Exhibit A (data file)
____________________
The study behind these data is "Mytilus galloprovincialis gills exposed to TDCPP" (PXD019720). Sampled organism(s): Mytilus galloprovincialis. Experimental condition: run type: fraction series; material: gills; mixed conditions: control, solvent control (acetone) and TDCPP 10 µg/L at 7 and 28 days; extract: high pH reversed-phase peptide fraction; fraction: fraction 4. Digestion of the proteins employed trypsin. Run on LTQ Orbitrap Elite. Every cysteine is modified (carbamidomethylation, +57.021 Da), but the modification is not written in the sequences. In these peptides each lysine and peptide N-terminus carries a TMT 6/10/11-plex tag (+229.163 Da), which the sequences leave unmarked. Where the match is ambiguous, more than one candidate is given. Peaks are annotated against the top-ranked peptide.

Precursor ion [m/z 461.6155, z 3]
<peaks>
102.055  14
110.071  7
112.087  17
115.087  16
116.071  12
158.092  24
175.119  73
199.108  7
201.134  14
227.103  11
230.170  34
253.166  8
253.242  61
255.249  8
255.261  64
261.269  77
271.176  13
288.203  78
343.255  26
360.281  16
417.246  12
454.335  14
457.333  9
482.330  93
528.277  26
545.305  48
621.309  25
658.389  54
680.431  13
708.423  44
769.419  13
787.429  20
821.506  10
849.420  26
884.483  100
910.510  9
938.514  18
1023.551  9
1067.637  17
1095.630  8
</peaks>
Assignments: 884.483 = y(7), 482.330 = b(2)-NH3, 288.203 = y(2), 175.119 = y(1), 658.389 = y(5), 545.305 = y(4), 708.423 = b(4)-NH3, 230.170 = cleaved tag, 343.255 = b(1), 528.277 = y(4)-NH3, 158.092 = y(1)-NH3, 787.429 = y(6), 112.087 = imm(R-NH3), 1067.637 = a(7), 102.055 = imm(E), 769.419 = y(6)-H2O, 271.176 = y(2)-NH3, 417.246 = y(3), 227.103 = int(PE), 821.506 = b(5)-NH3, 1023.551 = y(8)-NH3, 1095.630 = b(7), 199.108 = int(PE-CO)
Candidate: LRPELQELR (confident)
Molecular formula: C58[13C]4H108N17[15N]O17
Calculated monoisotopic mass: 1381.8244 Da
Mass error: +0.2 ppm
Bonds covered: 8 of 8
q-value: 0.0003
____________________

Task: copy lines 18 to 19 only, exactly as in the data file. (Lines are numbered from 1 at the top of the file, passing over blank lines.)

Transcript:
255.261  64
261.269  77